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Government asks for public input on accessibility directive, but exemptions remain

The UK Government is using a public consultation to help plan how European accessibility legislation will be implemented later this year.

The EU Directive on the accessibility of public sector websites and mobile applications is scheduled to become legally binding in the UK on September 23 of this year. It aims to make public sector digital content easier to access, particularly for people with disabilities.

At the end of April the government launched a consultation to help determine the level of understanding of the directive, and what guidance it can offer to organisations to help them comply with the new regulations. The consultation closed on May 29, and a Cabinet Office spokesperson told e-Access Bulletin that the government “will consider all of the points raised and will respond in due course.”

A Government Digital Service (GDS) blog post sets out more about how the directive will be introduced and the reasons behind the consultation. It explains that public sector bodies will need to evaluate their website and mobile app accessibility, and will then “be expected to fix any issues and provide detail of this in an accessibility statement hosted on their website.”

Although the directive is intended to broadly apply to all public sector organisations, there are exceptions, including public service broadcasters (such as the BBC) and non-governmental organisations providing “services that are not essential to the public … or services that do not specifically address the needs of persons with disabilities”.

An “optional exemption” chosen by the government means that schools, nurseries and kindergartens will be exempt from complying with the directive, except in “essential online administrative functions”.

A significant amount of content will also be exempt from the directive. This includes “documents that are not intended primarily for use on the web” (which covers PDFs and Microsoft Office documents) published before September 23, 2018, pre-recorded media (including videos and podcasts) recorded before September 23, 2020, live video, online maps and mapping services, third-party content, and content on intranets and extranets published before September 23, 2019.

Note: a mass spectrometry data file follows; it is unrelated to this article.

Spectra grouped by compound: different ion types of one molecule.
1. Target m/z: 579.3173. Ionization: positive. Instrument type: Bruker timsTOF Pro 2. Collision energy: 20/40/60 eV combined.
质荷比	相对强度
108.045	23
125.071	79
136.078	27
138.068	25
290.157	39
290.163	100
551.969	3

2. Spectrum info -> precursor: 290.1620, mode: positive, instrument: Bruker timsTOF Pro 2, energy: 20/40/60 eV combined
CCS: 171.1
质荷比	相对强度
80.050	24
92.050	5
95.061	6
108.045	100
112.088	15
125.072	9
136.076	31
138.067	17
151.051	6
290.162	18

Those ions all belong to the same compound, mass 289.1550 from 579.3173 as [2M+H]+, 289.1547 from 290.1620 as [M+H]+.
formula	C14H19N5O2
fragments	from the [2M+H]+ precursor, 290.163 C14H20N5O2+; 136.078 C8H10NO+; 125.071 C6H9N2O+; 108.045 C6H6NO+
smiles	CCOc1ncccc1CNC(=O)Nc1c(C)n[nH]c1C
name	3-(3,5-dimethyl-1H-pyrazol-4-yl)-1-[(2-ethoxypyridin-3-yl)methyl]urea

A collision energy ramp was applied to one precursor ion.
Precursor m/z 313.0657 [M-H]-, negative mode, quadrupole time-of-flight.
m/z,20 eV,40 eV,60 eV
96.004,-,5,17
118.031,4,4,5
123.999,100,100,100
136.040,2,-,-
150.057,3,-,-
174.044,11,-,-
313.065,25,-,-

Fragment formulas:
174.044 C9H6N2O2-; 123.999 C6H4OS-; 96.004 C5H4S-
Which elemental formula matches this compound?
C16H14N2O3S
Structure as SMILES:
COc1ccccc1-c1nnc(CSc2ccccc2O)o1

Speaking to e-Access Bulletin, Carine Marzin, a member of the European Disability Forum ICT Expert Group, pointed out that the Directive sets the minimum requirements needed to comply, meaning that governments can introduce more stringent accessibility measures and do not have to follow the optional exemptions.

Marzin said: “It is unclear why the government intends to use the Directive’s optional exemption on schools, nurseries and kindergartens. This decision is likely to affect disabled children and disabled parents and, in my opinion, should be challenged. The government also proposes to exempt types of content which one would expect to be accessible. The UK Government’s apparent decision to use all possible exemptions in the Directive, where it has no obligation to do so, is very disappointing.”

She continued: “The Directive states that enforcement should be ‘adequate and effective’, yet the government’s proposals do not include details on the required enforcement mechanism. All we know is that the government does not intend to introduce fines and has not yet decided which body will be responsible for enforcement. This is wholly inadequate.”

The Directive will be implemented in stages over three years. Websites created after September 23, 2018 must comply before September 23, 2019, while websites created before September 23, 2018, have more time to adjust, and need to comply from September 23, 2020. Mobile apps need to comply with the directive from June 23, 2021.

For more information, read Carine Marzin’s e-Access Bulletin article on the EU Directive.


Read the EU Directive on the accessibility of public sector websites and mobile applications in full.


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